Jost Zetzsche
MultiLingual January/February 2016
Product Reviews

Although it might have gone almost unnoticed in the MT camp, professional translators’ real use of MT is increasingly integrated into existing processes. True, there are still the “traditional” post-editors who work primarily on raw MT, but as any translation vendor who has tried to hire one can tell you, they’re hard to find. Why? Well, it’s a process that the typical translator wasn’t trained for, and it generally doesn’t match the expectation that translators bring to their job. Recognizing both this situation and the existence of valuable data even in publicly available general MT engines, translation environment tool vendors looked at ways to bring that data into the workflow (aside from just displaying full-segment suggestions from machine translation systems that often aren’t particularly helpful)....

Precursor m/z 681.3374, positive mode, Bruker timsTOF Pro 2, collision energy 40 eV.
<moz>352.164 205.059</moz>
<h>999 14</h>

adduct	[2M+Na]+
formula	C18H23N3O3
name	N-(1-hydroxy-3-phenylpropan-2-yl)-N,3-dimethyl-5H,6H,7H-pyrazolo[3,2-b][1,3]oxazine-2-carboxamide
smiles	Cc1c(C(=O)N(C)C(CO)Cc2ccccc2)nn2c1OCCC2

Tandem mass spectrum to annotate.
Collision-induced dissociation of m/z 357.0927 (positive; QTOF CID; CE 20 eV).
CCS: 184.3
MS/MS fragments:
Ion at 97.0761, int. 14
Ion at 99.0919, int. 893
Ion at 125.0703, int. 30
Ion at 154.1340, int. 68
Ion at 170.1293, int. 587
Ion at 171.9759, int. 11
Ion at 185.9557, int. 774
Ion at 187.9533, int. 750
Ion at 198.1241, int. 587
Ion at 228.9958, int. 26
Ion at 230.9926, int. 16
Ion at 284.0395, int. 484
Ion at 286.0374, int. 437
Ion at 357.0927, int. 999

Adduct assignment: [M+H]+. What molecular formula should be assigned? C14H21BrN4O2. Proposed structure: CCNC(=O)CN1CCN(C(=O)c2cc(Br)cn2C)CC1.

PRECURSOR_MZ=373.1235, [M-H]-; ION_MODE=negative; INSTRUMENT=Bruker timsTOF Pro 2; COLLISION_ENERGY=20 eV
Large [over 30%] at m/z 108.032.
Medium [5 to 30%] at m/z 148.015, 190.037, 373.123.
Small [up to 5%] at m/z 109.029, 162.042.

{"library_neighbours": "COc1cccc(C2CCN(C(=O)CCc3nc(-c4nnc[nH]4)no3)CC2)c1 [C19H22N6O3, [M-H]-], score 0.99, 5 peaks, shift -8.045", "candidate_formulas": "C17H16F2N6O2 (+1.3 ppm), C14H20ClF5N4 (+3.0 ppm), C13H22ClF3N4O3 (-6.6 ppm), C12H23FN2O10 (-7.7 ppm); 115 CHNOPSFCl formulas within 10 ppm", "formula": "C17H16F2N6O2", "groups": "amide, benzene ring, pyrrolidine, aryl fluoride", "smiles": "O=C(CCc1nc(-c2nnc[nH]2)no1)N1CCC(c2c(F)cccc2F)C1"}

In fact, there are too many other creative and productive uses of MT beyond post-editing to list them all here.

Translators and their community have warmly welcomed these developments (though larger language service providers have taken less note because — at least so far — there really is no process in place that allows for measurements and monetization). But they all have one limitation in common: the underlying MT is static. This means two things in our context: the phrase table within the MT is not automatically and immediately updated with the translator’s choices (note that SDL is presently working on a process to account for that), and the automatically generated MT subsegment suggestions come from the initial MT proposal, which does not adjust itself to whatever the translator might already have entered.

Enter Lilt. Lilt uses Phrasal, an open-source statistical machine translation (SMT) system developed by the Stanford Natural Language Processing Group (you can download the source code and find information about it at htpp:// Here’s what distinguishes the way Lilt employs Phrasal from other SMT solutions:...